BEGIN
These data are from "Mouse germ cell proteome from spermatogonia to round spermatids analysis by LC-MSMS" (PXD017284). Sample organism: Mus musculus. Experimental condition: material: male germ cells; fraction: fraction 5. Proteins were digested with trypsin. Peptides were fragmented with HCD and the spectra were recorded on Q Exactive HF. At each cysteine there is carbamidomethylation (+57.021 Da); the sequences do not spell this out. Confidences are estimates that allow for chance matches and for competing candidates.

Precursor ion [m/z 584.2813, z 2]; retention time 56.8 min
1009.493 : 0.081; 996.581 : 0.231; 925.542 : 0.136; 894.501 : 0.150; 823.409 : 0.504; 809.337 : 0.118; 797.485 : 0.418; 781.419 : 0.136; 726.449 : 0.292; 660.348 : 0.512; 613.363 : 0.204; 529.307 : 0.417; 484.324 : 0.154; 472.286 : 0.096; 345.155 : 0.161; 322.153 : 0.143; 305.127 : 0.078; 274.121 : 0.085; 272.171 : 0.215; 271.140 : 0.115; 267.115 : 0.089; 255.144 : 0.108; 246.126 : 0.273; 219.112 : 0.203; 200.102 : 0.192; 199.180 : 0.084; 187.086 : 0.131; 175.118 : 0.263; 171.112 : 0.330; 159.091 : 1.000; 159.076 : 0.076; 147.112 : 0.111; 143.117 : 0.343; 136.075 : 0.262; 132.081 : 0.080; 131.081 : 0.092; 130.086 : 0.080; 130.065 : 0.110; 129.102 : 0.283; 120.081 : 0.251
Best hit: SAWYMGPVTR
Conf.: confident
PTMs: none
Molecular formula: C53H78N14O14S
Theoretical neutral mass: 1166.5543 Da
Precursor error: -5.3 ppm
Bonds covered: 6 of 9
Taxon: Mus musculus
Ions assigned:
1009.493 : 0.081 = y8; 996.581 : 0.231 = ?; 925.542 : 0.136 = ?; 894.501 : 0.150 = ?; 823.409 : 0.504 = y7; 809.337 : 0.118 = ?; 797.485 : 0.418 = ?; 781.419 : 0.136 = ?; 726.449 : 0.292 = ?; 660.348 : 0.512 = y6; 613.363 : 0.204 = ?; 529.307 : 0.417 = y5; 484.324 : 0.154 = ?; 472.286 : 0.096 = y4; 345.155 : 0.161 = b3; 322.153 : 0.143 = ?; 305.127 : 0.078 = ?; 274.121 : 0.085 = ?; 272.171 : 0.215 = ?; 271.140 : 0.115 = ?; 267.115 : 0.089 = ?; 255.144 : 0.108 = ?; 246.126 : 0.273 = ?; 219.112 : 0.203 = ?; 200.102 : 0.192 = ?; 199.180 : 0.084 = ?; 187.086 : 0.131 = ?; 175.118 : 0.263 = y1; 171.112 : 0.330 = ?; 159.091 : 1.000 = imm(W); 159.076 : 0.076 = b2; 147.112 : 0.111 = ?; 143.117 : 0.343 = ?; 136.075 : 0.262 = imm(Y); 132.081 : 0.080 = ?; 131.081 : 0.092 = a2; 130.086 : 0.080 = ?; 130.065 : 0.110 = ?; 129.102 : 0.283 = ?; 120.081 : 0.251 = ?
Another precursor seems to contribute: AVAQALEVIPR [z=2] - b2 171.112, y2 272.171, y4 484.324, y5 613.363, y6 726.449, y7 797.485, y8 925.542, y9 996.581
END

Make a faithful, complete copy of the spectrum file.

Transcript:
These data are from "Mouse germ cell proteome from spermatogonia to round spermatids analysis by LC-MSMS" (PXD017284). Sample organism: Mus musculus. Experimental condition: material: male germ cells; fraction: fraction 5. Proteins were digested with trypsin. Peptides were fragmented with HCD and the spectra were recorded on Q Exactive HF. At each cysteine there is carbamidomethylation (+57.021 Da); the sequences do not spell this out. Confidences are estimates that allow for chance matches and for competing candidates.

Precursor ion [m/z 584.2813, z 2]; retention time 56.8 min
1009.493 : 0.081; 996.581 : 0.231; 925.542 : 0.136; 894.501 : 0.150; 823.409 : 0.504; 809.337 : 0.118; 797.485 : 0.418; 781.419 : 0.136; 726.449 : 0.292; 660.348 : 0.512; 613.363 : 0.204; 529.307 : 0.417; 484.324 : 0.154; 472.286 : 0.096; 345.155 : 0.161; 322.153 : 0.143; 305.127 : 0.078; 274.121 : 0.085; 272.171 : 0.215; 271.140 : 0.115; 267.115 : 0.089; 255.144 : 0.108; 246.126 : 0.273; 219.112 : 0.203; 200.102 : 0.192; 199.180 : 0.084; 187.086 : 0.131; 175.118 : 0.263; 171.112 : 0.330; 159.091 : 1.000; 159.076 : 0.076; 147.112 : 0.111; 143.117 : 0.343; 136.075 : 0.262; 132.081 : 0.080; 131.081 : 0.092; 130.086 : 0.080; 130.065 : 0.110; 129.102 : 0.283; 120.081 : 0.251
Best hit: SAWYMGPVTR
Conf.: confident
PTMs: none
Molecular formula: C53H78N14O14S
Theoretical neutral mass: 1166.5543 Da
Precursor error: -5.3 ppm
Bonds covered: 6 of 9
Taxon: Mus musculus
Ions assigned:
1009.493 : 0.081 = y8; 996.581 : 0.231 = ?; 925.542 : 0.136 = ?; 894.501 : 0.150 = ?; 823.409 : 0.504 = y7; 809.337 : 0.118 = ?; 797.485 : 0.418 = ?; 781.419 : 0.136 = ?; 726.449 : 0.292 = ?; 660.348 : 0.512 = y6; 613.363 : 0.204 = ?; 529.307 : 0.417 = y5; 484.324 : 0.154 = ?; 472.286 : 0.096 = y4; 345.155 : 0.161 = b3; 322.153 : 0.143 = ?; 305.127 : 0.078 = ?; 274.121 : 0.085 = ?; 272.171 : 0.215 = ?; 271.140 : 0.115 = ?; 267.115 : 0.089 = ?; 255.144 : 0.108 = ?; 246.126 : 0.273 = ?; 219.112 : 0.203 = ?; 200.102 : 0.192 = ?; 199.180 : 0.084 = ?; 187.086 : 0.131 = ?; 175.118 : 0.263 = y1; 171.112 : 0.330 = ?; 159.091 : 1.000 = imm(W); 159.076 : 0.076 = b2; 147.112 : 0.111 = ?; 143.117 : 0.343 = ?; 136.075 : 0.262 = imm(Y); 132.081 : 0.080 = ?; 131.081 : 0.092 = a2; 130.086 : 0.080 = ?; 130.065 : 0.110 = ?; 129.102 : 0.283 = ?; 120.081 : 0.251 = ?
Another precursor seems to contribute: AVAQALEVIPR [z=2] - b2 171.112, y2 272.171, y4 484.324, y5 613.363, y6 726.449, y7 797.485, y8 925.542, y9 996.581